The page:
FAS: Foreign accent syndrome
A British woman has woken up speaking with a Chinese accent after reportedly suffering brain damage brought on by a severe migraine.
There have been around 50 reported cases of Foreign Accent Syndrome since the 1940’s.
The woman, 35, has always spoken with an English West Country accent but after a severe migraine attack which hospitalised her, she now speaks English with an accent from far east, it has been reported.
Doctors have reportedly told her that she she suffers from Foreign Accent Syndrome (FAS), an extremely rare condition with only a few recorded cases.
She said the changes in her speech were first noticed by the emergency services call operator.
“It was funny at first but to think I’m stuck with this gets me down — my voice has begun to annoy me,” she told The Mirror newspaper. “I’m having speech therapy but don’t know if the Chinese accent will ever go away.”
Having never been to China, said she was frustrated that many people often believed she was faking the accent.
The first recorded case of FAS was in 1941 when a Norwegian woman was struck by a piece of shrapnel and began talking with a German accent.
There are believed to be less than 20 people worldwide suffering from the condition.
Similarly, a man from Yorkshire claims to have started speaking in a broad Irish accent after waking up from brain surgery.
He had never even visited Ireland, but when he regained consciousness after surgery he reportedly started speaking with a strong Irish accent: after three days on a life-support machine after the surgery, he surprised hospital staff and his family with a stirring rendition of Danny Boy from his hospital bed.
This behavioural change is believed to be the result of a rare condition called Foreign Accent Syndrome (FAS) which causes people start speaking in an entirely different accent. In extremely rare cases they speak fluently in a language they scarcely know.
Foreign Accent Syndrome – what is it?
Doctors believe FAS is triggered following a stroke or head injury, when tiny areas of the brain linked with language, pitch and speech patterns are damaged.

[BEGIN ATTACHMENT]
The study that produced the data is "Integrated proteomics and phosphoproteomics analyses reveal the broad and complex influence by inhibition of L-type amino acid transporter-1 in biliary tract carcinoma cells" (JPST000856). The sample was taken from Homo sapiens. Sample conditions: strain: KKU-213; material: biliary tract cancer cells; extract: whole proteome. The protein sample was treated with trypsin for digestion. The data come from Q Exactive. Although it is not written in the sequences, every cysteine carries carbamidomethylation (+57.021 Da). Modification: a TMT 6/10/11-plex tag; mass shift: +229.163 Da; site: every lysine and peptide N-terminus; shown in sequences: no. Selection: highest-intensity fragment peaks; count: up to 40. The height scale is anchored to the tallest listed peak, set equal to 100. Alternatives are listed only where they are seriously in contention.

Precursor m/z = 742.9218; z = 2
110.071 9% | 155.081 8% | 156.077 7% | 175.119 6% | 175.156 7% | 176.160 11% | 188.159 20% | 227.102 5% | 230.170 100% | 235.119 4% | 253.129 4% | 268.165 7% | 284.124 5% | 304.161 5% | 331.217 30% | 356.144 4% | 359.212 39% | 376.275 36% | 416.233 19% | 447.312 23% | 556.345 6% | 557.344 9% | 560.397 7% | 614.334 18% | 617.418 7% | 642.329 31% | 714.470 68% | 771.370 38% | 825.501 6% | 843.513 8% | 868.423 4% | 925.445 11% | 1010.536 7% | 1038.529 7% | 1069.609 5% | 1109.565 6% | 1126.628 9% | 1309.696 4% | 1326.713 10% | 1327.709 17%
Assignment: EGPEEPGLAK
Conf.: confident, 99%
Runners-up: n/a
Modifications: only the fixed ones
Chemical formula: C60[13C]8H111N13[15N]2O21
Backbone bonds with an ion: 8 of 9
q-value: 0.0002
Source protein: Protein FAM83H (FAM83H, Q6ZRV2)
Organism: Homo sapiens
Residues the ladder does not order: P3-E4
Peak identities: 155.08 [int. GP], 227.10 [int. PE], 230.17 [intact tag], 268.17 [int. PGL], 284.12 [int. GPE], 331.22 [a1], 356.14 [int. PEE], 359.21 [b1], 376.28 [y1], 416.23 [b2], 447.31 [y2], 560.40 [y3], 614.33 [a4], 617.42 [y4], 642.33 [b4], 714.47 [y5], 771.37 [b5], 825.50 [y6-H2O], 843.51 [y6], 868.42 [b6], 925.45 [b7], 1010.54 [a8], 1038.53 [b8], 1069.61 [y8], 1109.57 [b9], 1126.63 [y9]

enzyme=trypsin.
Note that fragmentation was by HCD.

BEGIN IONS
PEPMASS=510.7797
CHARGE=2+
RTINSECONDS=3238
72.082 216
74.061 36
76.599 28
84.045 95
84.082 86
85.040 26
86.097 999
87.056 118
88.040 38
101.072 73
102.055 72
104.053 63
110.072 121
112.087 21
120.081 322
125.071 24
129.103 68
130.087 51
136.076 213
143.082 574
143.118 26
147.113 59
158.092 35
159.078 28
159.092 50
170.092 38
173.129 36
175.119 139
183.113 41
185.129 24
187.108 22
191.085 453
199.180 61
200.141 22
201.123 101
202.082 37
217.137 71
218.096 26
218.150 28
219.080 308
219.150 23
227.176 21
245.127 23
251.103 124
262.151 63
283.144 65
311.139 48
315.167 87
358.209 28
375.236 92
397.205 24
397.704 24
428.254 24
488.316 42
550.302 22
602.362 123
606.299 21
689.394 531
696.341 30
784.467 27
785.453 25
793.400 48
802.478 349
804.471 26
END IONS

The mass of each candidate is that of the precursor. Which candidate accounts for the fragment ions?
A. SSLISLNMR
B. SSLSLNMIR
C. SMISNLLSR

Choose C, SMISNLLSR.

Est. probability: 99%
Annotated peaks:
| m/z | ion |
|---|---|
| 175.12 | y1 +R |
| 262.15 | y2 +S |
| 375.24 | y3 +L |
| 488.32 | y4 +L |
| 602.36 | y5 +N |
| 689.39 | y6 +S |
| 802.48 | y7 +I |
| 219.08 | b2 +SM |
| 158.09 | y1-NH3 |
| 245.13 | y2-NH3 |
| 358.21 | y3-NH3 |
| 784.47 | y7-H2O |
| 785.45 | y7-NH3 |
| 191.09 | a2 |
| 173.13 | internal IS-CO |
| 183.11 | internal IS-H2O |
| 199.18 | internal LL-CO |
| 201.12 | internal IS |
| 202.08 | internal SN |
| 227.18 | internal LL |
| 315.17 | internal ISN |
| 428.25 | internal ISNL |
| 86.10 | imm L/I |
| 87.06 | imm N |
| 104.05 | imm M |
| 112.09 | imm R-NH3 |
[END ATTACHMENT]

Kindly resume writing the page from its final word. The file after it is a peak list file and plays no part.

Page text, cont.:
The result is often a drawing out or clipping of the vowels that mimic the accent of a particular country, even though the sufferer may have had limited or no exposure to that accent.
“This syndrome results in a very particular constellation of changes to the way a person speaks,” says Professor Sophie Scott, from the Institute of Cognitive Neuroscience at University College London.
“They do not actually develop a whole new accent, it is the listener who attaches a particular label to what they are hearing.”
There have been an estimated 50 recorded cases since the syndrome was first indentified in the 1940s. A slight increase in cases has occurred in recent years, but this is probably because researchers are now looking out for them, according to Professor Scott.
One of the first reported cases was in 1941 when a young Norwegian woman developed a German accent after being hit by bomb shrapnel during a World War II air raid. She was shunned by friends and neighbours who thought she was a German spy.
And in 2006 a 60 year-old British woman woke from a stroke to find that her Geordie accent had been transformed into a Jamaican one.
“It can be a very distressing experience for people,” says Professor Scott. “We tend to take our voices for granted but people don’t like it when they don’t sound like themselves. Society can be very judgemental when it comes to accents.”
The condition can be permanent or last for a few hours. Some people get help to try learn how to speak in their usual accent again, but it can be a difficult process.
“Foreign Accent Syndrome changes the melody of your speech, the rhythms and specific sounds,” says Prof Scott. “Changing that back to what it once was is not easy.”
- FAS occurs after a neurological condition, such as a stroke or head injury.
- Tiny areas of the brain linked with language, pitch and speech patterns are damaged, causing the lengthening of syllables, change in pitch or mispronunciation of sounds.
- It is not actually a foreign accent, it is the listener who attaches an accent to the changes
Sources: www.bbc.co.uk; www.dailymail.co.uk